BP will cut jobs, take $1 billion in charges amid oil slump

The plunging price of oil has taken its toll on one of the world’s largest oil companies: Britain’s BP announced Wednesday it would cuts some of its 84,000-member worldwide workforce, as well as take $1 billion in charges over the next five quarters.

The New York Times reports that most of the financial hit will come in the form of severance pay, indicating that the number of job cuts could be significant. The company didn’t say how many positions it intended to shed.

The price of Brent crude has fallen some 40 percent since June. The price per barrel dropped another 1.5 percent Wednesday, to $65.32.

Bloomberg reports that BP’s move is the latest to come amid the price squeeze:

Europe’s third-biggest oil company by market value joins larger rivals Royal Dutch Shell Plc and Total SA in restricting budgets and offloading operations as margins are squeezed by the 40 percent drop in prices since June. BP said in October that about $1 billion to $2 billion may be cut from the $24 billion to $26 billion of planned capital expenditure in 2015.

Oil falls again, bank says floor could be as low as $43

The price of Brent crude dropped $1.77 a barrel on Monday, to $67.30. Earlier in the day it had hit $66.77, its lowest mark since October 2009.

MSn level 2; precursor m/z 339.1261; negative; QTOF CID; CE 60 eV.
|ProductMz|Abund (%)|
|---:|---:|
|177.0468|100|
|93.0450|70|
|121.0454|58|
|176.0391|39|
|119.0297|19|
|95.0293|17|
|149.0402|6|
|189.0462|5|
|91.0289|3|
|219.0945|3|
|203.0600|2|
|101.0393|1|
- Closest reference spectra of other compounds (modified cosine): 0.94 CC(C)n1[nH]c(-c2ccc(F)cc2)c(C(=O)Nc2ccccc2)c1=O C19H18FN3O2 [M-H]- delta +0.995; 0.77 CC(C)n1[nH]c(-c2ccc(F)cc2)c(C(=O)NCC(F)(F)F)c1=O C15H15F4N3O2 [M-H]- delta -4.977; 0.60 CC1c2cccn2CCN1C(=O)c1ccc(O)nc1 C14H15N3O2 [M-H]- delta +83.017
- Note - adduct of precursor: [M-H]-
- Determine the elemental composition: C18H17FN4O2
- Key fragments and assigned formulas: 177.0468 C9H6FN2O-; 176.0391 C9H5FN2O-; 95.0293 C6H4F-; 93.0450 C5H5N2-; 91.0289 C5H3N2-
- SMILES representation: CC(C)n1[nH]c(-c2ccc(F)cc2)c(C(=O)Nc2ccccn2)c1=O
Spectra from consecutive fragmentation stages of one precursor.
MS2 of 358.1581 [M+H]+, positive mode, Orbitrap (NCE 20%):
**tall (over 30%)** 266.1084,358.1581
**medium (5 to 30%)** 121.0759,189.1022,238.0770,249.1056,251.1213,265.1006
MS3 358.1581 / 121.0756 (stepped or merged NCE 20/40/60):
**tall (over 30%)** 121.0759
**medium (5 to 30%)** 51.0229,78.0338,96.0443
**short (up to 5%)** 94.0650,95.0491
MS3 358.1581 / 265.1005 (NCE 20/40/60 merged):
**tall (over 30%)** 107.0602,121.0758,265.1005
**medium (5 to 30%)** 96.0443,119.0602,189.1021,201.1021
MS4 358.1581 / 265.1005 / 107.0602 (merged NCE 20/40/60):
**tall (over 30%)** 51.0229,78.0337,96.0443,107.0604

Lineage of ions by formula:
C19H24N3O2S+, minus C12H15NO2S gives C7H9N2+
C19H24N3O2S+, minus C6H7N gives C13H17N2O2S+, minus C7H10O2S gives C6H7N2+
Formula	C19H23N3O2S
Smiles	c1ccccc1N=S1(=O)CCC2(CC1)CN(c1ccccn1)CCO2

BBC News has coverage here, and CNBC here.

Traders reacted to a report from Morgan Stanley citing fears of a global oversupply. According to BBC:

Morgan Stanley predicted that Brent would average $70 a barrel in 2015, down $28 from a previous forecast, and be $88 a barrel in 2016.

The investment bank also said that oil prices could fall as low as $43 a barrel next year. Analyst Adam Longson said that markets risked becoming “unbalanced” unless the OPEC producers’ cartel decided to intervene.

Oil makes biggest one-day price jump in 2 years

Have we seen the bottom of the great oil-price plunge of 2014?

Experts say not yet. But oil prices rose sharply Monday, making their biggest jump in two years: Nymex crude-oil futures rose 4.78 percent, to $69.31 a barrel. And Brent crude, the international benchmark, rose 3 percent, to $72.54. It had been down as low as $67.53 earlier in the day, the lowest it’s been since July 2009.

Oil is down about one-third since June, and late last week the commodity plunged even more precipitously after OPEC announced it would not stem the price drop by ramping up production among its 12 member nations. But some analysts saw Monday’s jump as merely profit-taking after last week’s sell-off.

From The Wall Street Journal:

… many market watchers were skeptical that Monday’s gains signaled that oil prices had reached their bottom, pointing to global supplies that continue to overwhelm demand.

Many investors and analysts believe with OPEC on the sidelines it will take cutbacks by companies in the U.S. and Canada to bring supply and demand in line and pull the market out of its swoon. That day may not come until deep into 2015 or beyond, some analysts say.

From Reuters: